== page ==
This is a huge driver, I think, for many people going in the direction of “meatless Mondays”, although it would be better if were more like “meat Monday” and the rest of the week was vegetarian based. Also, while I don’t want to wade into the controversies about meat-eating and personal health, a lot of people tend to think the less meat, the more veg meals, is protective of health.

I just happen to prefer eating whole vegetables. I find a meat-centric diet truly boring, so maybe that is one reason I’ve not much interest in meat-analogues – although a great many have been too salty for me, or I don’t like the processed texture.

However, all that said about my personal palate, I cannot see any rational objection to meat-analogues coming from meat eaters who pretty much torture their meat and obliterate the taste with sauces, rubs, smoking, brining. You could probably make a fortune opening a Michelin star restaurant where meat was molecularly reconstructed to resemble vegetables and get rave reviews. (In fact, isn’t that what El Bulli did to some extent?)

Yeah. They do – for vegetarians and what not.

Kind of like these:


(I cannot believe they still exist. They were just starting when I was at the end of my graduate school. I wasn’t 100% sure if these would still exist).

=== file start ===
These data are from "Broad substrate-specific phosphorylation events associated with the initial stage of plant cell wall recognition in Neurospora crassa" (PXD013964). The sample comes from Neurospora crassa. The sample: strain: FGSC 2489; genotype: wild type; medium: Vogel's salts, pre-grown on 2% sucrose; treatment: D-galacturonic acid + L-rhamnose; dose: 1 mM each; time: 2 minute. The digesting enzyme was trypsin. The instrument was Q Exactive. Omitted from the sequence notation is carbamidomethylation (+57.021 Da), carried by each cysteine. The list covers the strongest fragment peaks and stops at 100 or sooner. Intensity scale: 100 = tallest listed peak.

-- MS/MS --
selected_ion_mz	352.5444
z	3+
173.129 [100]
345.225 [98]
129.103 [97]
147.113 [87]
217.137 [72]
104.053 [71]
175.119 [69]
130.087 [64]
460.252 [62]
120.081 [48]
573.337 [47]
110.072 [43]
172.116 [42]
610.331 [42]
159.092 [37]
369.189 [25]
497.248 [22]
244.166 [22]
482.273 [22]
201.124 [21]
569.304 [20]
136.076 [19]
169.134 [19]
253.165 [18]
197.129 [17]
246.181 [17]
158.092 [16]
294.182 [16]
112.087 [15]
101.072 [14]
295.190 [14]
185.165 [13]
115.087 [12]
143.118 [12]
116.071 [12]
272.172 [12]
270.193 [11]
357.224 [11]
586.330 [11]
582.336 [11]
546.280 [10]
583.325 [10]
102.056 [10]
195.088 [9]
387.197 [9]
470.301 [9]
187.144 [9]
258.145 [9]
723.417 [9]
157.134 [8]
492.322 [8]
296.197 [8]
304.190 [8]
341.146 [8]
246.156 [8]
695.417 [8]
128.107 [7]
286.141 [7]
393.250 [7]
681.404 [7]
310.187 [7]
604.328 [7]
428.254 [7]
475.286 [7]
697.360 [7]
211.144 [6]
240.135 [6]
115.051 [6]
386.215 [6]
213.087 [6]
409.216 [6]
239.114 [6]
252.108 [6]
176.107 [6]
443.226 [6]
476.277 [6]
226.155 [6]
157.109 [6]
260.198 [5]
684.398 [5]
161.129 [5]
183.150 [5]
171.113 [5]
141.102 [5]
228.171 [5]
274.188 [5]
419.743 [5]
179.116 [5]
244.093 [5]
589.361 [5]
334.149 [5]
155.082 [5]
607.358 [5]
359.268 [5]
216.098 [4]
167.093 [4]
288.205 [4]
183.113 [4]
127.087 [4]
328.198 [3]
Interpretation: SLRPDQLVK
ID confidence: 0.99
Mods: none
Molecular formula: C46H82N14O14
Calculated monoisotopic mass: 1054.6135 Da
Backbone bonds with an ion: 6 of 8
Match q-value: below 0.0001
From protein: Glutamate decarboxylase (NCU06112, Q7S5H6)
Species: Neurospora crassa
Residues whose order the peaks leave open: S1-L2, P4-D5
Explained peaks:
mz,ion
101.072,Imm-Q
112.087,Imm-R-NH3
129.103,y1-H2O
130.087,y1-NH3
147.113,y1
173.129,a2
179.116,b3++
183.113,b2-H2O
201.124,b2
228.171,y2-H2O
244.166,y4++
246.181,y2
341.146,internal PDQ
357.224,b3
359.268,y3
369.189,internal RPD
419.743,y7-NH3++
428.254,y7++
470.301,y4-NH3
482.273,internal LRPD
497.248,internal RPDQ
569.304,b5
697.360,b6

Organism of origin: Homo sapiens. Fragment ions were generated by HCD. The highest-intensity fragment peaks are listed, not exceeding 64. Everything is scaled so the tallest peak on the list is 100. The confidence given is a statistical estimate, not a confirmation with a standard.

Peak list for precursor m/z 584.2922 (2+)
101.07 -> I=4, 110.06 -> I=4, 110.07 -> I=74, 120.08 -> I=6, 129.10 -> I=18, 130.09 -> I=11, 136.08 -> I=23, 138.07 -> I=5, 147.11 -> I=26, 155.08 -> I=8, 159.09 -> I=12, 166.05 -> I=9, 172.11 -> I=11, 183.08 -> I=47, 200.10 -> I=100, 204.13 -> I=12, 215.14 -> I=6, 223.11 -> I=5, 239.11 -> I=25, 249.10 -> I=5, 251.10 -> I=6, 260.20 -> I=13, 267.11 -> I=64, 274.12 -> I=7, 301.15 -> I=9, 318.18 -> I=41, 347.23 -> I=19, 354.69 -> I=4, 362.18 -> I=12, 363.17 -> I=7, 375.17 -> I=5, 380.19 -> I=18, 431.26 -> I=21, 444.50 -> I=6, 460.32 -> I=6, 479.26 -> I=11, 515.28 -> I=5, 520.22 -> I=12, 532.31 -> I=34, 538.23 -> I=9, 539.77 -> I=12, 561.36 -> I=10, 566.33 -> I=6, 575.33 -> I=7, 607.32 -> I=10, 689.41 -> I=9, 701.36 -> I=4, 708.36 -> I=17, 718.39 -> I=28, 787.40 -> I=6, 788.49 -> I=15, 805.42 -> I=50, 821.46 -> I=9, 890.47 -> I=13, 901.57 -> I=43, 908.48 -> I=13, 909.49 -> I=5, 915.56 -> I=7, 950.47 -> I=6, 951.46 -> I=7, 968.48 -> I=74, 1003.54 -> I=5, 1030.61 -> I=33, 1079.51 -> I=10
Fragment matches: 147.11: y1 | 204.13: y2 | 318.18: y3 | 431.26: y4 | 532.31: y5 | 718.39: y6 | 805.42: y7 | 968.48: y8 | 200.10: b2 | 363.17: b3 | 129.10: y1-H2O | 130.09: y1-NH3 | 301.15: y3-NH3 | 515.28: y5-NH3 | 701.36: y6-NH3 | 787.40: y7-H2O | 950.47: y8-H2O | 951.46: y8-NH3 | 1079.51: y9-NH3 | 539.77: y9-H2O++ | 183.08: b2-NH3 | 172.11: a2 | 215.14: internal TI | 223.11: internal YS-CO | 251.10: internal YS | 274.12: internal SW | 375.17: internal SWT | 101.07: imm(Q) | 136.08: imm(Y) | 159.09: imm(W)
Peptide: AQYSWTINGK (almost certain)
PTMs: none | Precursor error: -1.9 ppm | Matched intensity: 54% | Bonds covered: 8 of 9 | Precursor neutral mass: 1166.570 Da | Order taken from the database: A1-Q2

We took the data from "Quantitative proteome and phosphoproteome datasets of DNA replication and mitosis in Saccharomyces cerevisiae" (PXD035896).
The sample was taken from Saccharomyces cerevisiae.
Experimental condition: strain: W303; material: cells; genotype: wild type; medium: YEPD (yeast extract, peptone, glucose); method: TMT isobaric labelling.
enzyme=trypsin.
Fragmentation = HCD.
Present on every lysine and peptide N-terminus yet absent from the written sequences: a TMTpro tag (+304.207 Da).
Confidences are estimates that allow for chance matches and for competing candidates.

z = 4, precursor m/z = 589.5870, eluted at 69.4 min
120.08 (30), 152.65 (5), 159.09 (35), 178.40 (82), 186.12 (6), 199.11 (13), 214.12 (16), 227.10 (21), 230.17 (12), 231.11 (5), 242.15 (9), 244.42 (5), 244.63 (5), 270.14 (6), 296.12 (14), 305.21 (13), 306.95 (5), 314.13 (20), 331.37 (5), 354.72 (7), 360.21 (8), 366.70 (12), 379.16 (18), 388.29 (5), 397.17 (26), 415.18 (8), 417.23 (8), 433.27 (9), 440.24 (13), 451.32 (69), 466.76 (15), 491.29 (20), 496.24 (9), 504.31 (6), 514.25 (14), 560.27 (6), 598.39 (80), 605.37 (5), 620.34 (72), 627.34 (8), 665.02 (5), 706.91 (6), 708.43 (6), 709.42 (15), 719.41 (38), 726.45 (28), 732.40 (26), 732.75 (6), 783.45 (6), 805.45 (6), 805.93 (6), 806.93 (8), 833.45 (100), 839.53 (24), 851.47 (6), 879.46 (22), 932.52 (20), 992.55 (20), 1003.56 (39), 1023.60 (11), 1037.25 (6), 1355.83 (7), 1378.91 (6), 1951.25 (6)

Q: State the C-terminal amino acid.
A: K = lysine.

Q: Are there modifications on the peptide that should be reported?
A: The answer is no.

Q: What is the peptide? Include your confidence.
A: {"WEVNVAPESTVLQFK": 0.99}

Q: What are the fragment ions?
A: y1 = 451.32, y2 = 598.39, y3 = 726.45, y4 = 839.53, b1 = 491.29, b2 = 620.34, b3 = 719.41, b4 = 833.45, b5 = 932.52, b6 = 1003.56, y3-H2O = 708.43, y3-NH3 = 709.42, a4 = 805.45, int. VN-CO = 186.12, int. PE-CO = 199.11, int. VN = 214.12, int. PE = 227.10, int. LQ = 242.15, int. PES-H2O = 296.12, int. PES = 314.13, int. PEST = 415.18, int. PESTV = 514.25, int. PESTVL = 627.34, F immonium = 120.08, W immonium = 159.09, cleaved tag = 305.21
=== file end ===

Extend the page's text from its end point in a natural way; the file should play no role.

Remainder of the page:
Better that than the real thing.

Omg that is hysterical and exactly what I’m talking about! Lol

The place I’m referring to The Loving Hut has cheese “burgers” and cheese “steaks” that are just as good as the real thing(s). I won’t say they were the best sandwich I’ve ever had, but if you didn’t tell me it was artificial meat I would have never guessed.

While eating the burger I felt hypocrital eating a non-burger that looked so burger. It just seemed odd to me, since it’s all artificially created why not make it look like a delicious slice of eggplant, or portobello or something completely unique. It just seems odd to me to replicate the exact thing you are intentionally not eating.

Like being against hunting, yet hanging a stuffed deer head on your wall. Too funny!

Yes but you see, you aren’t causing any harm. That’s the big difference. And I don’t really see the difference in shape of an eggplant burger vs a bean burger vs a meat burger. Isn’t it a burgers job to just be a round patty of something in the middle of a bun? Eating a veggie burger is hardly eating the exact thing you are avoiding if you’re not eating animals because of humane or environmental reasons.

I think it’s pretty awesome that there are so many fake meat options for vegetarians to experiment with if they are missing something that you can’t really recreate with a bunch of beans. :smile: Like for instance a bologne sandwich or a hot dog or chicken nuggets. I’m excited to see companies trying to make these items better because most of the stuff I’ve had is complete shit and full of wacky ingredients.

I have that same feeling. I’m still waiting for the day meat need to look like vegetable dish instead.